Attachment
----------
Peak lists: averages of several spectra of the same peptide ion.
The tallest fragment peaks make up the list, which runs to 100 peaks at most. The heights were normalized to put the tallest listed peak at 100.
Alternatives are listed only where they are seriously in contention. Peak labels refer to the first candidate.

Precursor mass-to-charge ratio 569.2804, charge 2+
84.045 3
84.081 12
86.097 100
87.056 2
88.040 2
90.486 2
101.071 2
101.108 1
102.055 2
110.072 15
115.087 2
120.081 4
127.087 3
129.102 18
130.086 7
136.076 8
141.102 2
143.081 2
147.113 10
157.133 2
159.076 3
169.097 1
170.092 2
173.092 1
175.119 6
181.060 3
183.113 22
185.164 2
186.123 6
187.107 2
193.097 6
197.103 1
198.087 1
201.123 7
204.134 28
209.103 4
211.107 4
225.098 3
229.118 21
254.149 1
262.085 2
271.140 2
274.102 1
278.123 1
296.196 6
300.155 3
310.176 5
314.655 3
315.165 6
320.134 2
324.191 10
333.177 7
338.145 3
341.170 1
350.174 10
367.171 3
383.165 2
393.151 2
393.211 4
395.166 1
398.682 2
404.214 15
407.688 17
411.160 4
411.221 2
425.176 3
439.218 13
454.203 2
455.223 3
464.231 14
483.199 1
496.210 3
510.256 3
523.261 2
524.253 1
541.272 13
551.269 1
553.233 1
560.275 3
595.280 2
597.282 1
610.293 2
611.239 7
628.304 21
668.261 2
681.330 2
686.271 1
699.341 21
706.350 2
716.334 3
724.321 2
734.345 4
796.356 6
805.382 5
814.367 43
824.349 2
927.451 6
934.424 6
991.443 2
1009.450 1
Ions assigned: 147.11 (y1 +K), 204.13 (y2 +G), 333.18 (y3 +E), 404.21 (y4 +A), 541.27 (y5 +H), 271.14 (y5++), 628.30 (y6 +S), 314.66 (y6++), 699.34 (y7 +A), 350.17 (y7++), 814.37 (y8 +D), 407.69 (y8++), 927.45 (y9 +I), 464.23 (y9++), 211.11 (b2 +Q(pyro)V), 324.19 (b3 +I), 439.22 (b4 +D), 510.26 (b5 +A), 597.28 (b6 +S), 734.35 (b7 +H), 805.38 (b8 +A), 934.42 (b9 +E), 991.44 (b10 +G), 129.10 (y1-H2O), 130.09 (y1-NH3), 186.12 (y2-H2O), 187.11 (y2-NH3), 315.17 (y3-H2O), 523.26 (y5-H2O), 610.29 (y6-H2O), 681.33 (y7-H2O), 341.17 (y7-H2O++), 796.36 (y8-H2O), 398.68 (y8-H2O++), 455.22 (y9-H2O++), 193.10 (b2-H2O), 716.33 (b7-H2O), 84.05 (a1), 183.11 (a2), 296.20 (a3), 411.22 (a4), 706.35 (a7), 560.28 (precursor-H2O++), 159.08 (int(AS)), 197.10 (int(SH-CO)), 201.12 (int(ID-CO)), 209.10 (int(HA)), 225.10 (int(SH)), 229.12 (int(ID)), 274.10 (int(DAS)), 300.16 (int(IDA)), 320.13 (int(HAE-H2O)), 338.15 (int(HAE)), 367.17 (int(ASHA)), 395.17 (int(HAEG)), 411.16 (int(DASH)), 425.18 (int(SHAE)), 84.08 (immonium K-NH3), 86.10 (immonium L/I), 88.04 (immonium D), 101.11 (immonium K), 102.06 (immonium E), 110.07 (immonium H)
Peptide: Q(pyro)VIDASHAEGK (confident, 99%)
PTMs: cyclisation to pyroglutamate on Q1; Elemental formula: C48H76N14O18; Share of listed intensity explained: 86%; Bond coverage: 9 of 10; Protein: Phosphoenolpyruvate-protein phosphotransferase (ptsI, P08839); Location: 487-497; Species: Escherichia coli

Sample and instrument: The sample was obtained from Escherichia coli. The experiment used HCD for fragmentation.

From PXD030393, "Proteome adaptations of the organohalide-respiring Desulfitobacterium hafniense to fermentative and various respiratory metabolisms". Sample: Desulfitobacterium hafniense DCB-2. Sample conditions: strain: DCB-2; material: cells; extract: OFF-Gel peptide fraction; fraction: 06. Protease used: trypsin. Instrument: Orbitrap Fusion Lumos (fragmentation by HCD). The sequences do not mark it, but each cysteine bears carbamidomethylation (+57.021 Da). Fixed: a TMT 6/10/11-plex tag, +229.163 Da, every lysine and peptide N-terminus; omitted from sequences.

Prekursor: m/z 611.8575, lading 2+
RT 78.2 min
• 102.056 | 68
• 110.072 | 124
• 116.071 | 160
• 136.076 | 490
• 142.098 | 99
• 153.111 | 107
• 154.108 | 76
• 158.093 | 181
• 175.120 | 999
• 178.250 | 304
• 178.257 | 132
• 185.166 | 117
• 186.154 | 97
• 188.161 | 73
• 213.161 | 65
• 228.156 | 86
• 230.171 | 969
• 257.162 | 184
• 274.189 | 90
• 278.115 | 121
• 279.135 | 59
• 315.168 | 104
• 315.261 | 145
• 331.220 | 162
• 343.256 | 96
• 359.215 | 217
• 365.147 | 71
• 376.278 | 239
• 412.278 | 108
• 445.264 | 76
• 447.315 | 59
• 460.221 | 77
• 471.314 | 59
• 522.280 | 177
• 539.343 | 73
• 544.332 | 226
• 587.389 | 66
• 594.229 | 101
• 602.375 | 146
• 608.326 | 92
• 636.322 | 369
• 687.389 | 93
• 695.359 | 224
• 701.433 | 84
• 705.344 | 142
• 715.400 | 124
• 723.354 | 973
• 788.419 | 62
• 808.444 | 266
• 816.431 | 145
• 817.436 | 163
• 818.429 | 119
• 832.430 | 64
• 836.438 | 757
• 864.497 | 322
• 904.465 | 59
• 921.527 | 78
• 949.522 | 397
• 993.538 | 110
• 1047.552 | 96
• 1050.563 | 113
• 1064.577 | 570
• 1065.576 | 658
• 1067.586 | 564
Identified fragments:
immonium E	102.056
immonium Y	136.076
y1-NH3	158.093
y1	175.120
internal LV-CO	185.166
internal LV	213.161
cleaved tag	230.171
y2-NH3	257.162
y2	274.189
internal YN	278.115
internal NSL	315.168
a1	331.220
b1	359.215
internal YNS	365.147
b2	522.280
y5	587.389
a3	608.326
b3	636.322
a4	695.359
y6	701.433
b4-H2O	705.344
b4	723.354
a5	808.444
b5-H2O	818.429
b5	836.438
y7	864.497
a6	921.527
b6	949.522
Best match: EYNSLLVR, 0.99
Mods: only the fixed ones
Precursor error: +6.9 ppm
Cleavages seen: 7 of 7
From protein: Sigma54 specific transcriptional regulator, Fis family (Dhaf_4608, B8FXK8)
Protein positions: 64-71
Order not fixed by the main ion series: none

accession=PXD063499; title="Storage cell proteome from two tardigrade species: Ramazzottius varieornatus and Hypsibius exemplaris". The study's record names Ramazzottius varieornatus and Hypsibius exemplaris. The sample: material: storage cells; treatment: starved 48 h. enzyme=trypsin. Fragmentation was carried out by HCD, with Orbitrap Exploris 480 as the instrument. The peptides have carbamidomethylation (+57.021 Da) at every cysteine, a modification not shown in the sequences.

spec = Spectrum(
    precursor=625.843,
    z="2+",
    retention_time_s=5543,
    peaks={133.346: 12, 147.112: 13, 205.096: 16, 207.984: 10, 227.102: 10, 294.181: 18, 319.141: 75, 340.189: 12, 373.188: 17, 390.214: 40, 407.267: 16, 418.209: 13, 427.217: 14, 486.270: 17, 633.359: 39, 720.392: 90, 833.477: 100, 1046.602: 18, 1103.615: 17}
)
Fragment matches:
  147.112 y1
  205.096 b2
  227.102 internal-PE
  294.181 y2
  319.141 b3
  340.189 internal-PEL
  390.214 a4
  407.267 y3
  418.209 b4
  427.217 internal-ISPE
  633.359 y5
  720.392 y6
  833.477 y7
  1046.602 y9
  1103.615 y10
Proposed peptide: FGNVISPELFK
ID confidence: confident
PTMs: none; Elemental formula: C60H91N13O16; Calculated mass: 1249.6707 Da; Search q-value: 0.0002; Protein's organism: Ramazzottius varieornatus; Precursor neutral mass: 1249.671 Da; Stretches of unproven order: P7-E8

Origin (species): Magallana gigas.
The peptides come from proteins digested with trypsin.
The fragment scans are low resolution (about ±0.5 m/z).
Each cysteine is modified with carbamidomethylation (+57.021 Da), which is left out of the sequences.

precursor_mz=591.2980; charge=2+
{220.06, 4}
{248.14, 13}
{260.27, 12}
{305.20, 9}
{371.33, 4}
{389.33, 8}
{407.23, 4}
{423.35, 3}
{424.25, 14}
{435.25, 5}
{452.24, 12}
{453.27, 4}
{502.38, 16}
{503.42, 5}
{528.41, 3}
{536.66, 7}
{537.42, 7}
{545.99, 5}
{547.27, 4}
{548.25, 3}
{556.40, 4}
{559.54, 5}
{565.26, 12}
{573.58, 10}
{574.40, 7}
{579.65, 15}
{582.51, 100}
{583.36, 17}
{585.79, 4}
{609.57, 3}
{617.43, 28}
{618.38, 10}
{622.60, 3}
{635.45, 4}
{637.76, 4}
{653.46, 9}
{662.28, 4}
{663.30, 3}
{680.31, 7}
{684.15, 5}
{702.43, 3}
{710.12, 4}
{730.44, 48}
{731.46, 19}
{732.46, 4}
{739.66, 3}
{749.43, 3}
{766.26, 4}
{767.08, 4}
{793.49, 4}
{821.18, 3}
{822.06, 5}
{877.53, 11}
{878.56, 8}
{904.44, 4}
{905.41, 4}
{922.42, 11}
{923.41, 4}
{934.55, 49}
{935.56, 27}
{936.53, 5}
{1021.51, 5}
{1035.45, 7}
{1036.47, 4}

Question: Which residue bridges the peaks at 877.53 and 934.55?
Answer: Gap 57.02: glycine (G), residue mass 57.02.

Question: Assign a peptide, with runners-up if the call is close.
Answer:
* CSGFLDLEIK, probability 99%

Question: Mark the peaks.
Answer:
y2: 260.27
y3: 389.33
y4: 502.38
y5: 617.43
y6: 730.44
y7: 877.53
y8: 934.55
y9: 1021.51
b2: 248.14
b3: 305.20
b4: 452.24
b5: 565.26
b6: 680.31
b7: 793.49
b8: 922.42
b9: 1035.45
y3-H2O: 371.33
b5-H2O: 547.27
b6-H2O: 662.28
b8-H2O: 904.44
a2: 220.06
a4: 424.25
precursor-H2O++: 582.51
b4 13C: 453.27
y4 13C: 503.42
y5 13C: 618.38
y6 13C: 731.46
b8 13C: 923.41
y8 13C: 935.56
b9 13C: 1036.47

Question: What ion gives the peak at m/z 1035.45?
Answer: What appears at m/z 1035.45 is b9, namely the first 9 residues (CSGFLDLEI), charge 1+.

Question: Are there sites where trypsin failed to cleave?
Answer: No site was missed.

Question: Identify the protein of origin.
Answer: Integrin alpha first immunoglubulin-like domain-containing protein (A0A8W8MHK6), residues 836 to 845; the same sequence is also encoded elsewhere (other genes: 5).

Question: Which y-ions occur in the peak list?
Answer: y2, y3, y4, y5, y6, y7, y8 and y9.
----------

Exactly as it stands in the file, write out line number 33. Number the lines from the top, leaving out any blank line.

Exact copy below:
186.123 6